Another important test of vestibular function is the failure of fixation suppression test. Failure of fixation suppression (FFS) tests cerebellar modulation of vestibular reflexes. FFS is defined as nystagmus that occurs during en bloc head and trunk rotation while the patient fixates on outstretched arms with his or her hands clasped together—rather like an ice skater spinning, while pointing at the audience, hands held together.

There are a number of other positioning tests including the Dix-Hallpike test, testing of the vestibulospinal reflexes through the Romberg and Fukuda tests, the Hamid vestibular stress test, and caloric testing. These tests are usually performed in the office of an otologist, particular caloric testing, which has been described as “water-boarding of the inner ear.”

There is one test that primary care specialists should use whenever it comes to mind. It tests for a syndrome that is far more common than is appreciated—hyperventilation syndrome. Patients should be placed in a seated position and instructed to hyperventilate. Examiners monitor the hyperventilation for two minutes while also watching for signs of nystagmus. This is best done with Frenzel goggles or an infrared video system, but gross observation will suffice if these are not available.

If the test reveals nystagmus or if the patient describes that it has recreated the sense of dizziness, it is quite possible that subtle hyperventilation is causing the dizziness. Hyperventilation may be so subtle as to not be evident, but it accentuates both peripheral and central vestibular dysfunction.

This dysfunction may simply be normal variation in which case it is the hyperventilation itself that is causing the problem. It may also be a subclinical abnormality, but the isolation of such a clinical trigger can prove to be of great value.

A differential diagnosis for dizziness

The differential diagnosis for dizziness should first be categorized into vertiginous and non-vertiginous “dizziness.”

Vertigo can be further subcategorized into PERIPHERAL and CENTRAL.

Peripheral causes of vertigo include acute vestibular neuronitis, benign paroxysmal positional vertigo (BPPV), Meniere’s Disease, serous otitis media, chronic otitis media, otitis externa, mastoiditis, Ramsay Hunt Syndrome (herpes zoster oticus), acute labyrinthitis (both viral and bacterial, and both very rare), cholesteatoma, perilymphatic fistula, otosclerosis, temporal bone fracture, and labyrinthian concussion.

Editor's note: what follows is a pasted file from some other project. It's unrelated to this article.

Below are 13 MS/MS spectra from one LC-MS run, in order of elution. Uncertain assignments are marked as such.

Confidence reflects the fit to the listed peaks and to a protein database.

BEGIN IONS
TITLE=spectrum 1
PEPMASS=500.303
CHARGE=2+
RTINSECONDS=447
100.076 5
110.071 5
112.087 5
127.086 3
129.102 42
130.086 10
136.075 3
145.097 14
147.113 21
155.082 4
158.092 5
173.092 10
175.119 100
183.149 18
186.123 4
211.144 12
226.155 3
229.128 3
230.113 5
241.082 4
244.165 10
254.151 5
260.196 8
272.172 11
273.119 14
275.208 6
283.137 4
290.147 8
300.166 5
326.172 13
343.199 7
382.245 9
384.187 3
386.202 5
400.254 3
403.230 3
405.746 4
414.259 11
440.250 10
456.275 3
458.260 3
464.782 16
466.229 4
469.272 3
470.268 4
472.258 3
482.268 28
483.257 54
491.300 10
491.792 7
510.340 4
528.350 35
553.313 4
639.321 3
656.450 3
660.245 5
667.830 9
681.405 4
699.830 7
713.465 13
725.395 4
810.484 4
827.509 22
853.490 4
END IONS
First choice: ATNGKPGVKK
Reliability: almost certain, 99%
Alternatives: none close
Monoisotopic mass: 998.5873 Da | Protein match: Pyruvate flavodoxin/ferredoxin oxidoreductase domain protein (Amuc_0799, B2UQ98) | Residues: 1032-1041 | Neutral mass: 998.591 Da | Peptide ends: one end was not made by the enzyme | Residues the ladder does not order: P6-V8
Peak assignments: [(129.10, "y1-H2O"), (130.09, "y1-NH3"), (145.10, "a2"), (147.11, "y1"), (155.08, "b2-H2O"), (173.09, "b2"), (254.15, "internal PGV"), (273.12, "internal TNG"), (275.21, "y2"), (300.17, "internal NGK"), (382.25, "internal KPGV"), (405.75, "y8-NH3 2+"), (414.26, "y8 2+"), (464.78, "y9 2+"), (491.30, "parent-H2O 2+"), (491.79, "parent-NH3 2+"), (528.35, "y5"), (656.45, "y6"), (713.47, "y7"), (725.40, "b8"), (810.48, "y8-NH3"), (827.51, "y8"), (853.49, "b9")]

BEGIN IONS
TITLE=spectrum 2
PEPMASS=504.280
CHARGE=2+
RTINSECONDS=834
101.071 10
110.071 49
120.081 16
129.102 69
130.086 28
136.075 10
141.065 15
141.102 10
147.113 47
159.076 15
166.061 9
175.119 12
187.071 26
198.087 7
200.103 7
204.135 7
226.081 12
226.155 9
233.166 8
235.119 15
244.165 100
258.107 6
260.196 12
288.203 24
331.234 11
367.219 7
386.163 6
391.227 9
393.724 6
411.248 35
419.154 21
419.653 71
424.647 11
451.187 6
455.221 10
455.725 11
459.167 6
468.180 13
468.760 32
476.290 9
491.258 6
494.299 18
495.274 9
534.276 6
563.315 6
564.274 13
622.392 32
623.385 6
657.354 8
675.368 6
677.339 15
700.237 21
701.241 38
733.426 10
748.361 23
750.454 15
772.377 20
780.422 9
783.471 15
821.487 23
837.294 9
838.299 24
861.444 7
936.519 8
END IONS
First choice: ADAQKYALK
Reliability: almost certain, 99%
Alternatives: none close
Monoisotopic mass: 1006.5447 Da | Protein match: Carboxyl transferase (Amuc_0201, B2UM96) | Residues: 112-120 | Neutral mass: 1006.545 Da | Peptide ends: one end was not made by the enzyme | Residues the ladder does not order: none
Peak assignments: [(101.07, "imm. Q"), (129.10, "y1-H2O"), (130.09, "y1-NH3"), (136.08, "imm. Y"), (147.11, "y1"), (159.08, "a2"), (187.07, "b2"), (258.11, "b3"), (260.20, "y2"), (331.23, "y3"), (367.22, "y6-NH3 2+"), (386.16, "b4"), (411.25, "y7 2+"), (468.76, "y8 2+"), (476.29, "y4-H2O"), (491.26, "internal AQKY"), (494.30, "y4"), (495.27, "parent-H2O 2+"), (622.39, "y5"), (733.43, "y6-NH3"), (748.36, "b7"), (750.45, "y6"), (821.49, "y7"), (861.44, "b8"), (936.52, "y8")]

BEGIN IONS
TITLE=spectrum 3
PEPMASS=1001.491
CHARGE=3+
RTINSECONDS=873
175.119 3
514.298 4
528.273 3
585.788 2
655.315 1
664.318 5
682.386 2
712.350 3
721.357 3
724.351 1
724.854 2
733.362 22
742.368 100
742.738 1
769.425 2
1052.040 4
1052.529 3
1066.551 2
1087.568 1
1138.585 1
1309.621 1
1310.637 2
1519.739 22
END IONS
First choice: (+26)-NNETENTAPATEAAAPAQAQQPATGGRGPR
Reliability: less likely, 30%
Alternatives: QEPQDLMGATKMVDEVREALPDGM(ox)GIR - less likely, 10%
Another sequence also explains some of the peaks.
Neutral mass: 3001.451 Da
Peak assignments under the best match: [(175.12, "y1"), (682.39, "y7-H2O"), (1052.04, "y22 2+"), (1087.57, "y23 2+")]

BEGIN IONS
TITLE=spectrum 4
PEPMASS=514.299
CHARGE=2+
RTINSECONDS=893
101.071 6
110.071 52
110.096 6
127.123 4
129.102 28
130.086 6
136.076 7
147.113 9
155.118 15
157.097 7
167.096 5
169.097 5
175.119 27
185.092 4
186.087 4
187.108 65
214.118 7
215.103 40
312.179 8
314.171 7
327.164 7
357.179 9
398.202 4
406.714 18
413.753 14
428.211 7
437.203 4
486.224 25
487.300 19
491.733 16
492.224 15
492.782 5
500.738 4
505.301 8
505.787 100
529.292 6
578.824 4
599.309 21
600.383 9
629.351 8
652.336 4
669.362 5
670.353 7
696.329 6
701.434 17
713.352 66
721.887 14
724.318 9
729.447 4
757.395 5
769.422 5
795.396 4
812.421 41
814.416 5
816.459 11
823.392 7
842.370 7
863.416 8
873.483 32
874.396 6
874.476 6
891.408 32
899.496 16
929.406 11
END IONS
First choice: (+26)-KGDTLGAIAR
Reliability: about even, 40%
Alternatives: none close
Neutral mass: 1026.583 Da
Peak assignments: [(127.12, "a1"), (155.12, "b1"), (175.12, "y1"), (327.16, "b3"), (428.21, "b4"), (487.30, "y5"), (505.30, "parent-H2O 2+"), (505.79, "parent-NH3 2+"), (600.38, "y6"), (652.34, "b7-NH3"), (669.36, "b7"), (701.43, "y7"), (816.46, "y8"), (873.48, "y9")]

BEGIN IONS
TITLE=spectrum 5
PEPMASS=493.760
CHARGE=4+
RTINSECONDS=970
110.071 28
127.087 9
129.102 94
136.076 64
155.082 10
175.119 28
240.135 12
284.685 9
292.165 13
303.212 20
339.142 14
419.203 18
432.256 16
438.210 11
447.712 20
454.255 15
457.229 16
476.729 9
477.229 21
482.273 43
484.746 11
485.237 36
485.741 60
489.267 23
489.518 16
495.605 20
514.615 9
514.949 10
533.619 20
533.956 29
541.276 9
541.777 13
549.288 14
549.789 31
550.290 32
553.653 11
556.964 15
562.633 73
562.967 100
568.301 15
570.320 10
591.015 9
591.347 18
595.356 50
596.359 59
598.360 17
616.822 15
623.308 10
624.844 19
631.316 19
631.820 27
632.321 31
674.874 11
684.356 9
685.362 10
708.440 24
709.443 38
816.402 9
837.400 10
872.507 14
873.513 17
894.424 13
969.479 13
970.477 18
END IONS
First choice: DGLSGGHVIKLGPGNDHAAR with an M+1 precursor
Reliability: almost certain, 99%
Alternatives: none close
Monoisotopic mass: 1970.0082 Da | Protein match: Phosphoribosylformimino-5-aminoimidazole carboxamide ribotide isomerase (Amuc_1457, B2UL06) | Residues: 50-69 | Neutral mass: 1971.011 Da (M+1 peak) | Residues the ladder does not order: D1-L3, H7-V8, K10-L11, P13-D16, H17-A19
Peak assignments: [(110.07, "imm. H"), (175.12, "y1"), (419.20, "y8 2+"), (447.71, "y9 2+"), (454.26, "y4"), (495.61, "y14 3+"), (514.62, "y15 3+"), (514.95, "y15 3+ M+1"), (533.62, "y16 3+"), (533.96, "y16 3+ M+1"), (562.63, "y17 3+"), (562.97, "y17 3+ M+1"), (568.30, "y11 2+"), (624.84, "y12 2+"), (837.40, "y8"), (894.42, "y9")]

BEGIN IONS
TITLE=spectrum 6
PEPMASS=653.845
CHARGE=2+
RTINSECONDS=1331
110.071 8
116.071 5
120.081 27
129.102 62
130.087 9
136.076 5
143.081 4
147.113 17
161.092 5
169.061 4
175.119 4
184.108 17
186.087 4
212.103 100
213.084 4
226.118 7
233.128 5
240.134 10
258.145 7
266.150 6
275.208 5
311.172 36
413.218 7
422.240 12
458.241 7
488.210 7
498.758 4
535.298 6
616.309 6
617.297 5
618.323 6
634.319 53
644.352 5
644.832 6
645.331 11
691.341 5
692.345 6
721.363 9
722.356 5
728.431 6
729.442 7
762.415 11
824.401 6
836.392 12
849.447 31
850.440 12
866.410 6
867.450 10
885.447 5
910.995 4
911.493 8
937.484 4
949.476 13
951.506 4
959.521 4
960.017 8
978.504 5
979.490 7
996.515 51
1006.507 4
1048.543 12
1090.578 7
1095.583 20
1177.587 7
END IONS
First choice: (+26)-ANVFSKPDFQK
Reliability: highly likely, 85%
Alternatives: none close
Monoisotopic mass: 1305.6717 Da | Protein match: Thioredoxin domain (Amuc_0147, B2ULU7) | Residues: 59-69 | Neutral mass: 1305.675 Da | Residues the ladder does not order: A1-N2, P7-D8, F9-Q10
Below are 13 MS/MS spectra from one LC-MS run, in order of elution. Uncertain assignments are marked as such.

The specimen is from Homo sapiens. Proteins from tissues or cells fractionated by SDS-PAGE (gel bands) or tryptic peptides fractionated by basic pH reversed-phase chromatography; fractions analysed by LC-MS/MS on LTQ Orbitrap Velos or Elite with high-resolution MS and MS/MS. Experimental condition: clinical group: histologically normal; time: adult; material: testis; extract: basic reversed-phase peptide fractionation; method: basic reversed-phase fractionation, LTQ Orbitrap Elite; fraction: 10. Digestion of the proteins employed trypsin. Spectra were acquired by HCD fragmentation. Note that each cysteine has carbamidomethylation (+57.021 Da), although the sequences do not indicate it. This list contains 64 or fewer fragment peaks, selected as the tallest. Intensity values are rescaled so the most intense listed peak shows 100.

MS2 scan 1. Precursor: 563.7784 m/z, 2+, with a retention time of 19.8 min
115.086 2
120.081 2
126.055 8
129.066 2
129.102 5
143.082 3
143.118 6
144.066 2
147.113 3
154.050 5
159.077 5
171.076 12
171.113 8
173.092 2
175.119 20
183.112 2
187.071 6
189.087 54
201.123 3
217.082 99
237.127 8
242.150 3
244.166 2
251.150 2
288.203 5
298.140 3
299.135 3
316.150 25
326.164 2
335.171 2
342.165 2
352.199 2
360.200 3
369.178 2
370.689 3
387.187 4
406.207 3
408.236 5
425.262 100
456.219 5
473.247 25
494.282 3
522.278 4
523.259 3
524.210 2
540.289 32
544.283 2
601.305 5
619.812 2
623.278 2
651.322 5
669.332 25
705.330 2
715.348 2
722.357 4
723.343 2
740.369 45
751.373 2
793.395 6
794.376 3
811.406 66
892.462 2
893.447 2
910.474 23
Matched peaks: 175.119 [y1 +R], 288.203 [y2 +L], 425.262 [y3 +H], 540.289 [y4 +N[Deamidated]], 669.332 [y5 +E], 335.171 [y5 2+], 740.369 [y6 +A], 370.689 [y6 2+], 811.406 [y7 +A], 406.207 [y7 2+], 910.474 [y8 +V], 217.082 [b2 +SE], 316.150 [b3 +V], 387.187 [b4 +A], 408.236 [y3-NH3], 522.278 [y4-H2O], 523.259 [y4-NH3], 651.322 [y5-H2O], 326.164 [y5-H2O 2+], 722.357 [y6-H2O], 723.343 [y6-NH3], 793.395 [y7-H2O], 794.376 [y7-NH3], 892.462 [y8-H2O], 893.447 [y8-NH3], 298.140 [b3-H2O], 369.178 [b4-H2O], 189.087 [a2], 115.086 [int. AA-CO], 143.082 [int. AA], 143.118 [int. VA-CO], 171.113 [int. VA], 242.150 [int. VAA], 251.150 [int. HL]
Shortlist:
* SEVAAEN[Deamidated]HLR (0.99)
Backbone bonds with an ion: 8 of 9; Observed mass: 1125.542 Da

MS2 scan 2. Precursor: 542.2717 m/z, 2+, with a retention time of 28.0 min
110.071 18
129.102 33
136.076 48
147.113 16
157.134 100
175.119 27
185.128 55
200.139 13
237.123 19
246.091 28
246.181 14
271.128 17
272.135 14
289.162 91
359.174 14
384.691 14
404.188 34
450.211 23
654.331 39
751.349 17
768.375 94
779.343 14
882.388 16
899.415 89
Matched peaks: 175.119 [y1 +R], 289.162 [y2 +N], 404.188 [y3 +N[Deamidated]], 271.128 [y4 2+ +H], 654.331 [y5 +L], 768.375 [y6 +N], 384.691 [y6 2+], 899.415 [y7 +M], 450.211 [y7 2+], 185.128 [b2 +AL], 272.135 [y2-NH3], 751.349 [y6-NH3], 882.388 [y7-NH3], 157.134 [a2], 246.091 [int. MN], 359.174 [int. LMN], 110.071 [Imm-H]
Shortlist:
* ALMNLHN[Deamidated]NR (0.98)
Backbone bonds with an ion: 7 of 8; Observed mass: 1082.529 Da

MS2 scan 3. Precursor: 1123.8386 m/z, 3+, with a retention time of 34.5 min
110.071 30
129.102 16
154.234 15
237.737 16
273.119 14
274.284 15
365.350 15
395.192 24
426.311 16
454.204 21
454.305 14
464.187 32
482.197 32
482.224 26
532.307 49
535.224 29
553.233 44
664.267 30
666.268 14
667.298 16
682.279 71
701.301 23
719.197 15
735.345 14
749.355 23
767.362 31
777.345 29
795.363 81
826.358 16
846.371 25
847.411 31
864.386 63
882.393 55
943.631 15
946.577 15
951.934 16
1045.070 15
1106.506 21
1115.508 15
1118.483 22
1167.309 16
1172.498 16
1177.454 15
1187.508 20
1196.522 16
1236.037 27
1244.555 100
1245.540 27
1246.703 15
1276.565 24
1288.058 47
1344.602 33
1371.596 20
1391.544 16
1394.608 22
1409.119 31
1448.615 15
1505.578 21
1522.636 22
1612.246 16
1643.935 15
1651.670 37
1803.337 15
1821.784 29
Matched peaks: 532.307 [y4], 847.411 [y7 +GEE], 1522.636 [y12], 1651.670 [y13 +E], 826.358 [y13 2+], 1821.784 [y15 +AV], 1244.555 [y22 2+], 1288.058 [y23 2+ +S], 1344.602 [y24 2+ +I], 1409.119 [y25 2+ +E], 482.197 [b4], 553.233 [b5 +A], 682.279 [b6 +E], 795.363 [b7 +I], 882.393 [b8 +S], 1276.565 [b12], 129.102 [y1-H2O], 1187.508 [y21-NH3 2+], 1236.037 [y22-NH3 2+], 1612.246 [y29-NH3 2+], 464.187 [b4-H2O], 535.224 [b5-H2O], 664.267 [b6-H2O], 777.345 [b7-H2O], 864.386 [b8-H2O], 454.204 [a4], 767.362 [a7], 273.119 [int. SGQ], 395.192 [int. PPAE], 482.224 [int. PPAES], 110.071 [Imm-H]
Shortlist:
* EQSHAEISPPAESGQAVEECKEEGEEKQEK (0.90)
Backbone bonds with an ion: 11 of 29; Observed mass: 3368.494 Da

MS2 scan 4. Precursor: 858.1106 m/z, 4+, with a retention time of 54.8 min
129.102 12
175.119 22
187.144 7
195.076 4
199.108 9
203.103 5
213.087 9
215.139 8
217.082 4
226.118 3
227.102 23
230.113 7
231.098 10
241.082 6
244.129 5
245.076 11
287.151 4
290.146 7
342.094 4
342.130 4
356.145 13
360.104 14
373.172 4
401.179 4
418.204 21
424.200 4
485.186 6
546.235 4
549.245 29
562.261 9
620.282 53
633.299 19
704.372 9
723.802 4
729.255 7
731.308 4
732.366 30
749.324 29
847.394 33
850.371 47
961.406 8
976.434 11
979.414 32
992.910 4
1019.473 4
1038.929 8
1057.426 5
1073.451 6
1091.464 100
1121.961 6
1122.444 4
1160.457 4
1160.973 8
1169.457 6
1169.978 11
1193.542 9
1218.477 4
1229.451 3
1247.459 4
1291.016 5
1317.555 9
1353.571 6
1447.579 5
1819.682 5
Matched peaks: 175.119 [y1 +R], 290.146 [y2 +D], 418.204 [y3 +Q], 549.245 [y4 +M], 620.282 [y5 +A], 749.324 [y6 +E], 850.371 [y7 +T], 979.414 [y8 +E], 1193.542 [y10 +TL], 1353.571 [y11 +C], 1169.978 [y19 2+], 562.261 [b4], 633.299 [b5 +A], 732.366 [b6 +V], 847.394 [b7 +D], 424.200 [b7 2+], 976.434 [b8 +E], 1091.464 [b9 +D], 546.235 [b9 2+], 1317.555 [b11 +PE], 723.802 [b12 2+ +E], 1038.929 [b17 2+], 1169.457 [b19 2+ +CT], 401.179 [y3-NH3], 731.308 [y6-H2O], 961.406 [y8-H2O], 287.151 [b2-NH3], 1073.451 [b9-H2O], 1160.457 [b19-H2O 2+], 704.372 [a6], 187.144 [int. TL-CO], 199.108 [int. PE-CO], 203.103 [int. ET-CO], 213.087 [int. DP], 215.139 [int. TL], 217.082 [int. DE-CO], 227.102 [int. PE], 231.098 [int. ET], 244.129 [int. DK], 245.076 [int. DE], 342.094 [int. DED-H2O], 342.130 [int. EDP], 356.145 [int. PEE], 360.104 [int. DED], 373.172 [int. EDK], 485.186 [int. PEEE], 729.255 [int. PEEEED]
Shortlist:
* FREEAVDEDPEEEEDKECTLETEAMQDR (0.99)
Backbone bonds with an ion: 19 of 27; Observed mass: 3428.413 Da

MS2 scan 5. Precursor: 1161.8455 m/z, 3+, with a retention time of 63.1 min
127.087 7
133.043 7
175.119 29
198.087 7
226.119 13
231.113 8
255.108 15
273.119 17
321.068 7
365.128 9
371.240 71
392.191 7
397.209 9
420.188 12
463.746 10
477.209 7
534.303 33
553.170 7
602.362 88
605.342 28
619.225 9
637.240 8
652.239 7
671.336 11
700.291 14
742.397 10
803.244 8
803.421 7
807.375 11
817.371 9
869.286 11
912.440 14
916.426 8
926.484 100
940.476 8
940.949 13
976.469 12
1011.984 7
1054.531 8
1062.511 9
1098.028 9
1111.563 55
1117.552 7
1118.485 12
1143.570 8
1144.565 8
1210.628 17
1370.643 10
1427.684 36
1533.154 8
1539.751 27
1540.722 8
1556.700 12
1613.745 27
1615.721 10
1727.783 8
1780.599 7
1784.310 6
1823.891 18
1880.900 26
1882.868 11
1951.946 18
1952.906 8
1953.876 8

Central causes of vertigo include acoustic neuroma (vestibular schwannoma), infratentorial ependymoma, brainstem glioma, medulloblastoma, neurofibramatosis, migraine headache, multiple sclerosis, brainstem infarcts (from strokes and TIAs), anxiety, and depression.

Nonvertigo can be further subcategorized into PRESYNCOPE and DYSEQUILIBRIUM.

Presyncopal types of dizziness include vasovagal syncope, micturation syncope, cough syncope, hyperventilation, carotid sinus syncope, glossopharyngeal neuralgia, trigeminal neuralgia, TIA, seizures, ventricular tachycardia, sick sinus syndrome, supraventricular tachycardia, atrioventricular block, pacemaker dysfunction, aortic stenosis, mitral stenosis, myocardial infarction, aortic dissection, pulmonary embolism, pulmonary hypertension, subclavian steal syndrome, hypertrophic cardiomyopathy, atrial myxoma, and medication effect including beta blockers, opthalmic beta blockers, nitrates, digitalis, antiarrhythmic medications (particularly Type 1a), diuretics, adriamycin, phenothiazines, tricyclic antidepressants, recreational drugs including alcohol, ectasy, and methamphetamines.

Dizziness reflected as disequilibrium can be caused by motion sickness, alcoholism, vitamin B12 deficiency, diabetes mellitus, visual defect, autoimmune disease, tertiary syphilis, anxiety, panic disorder, and depression.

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About the Author: Jeffrey Waggoner MD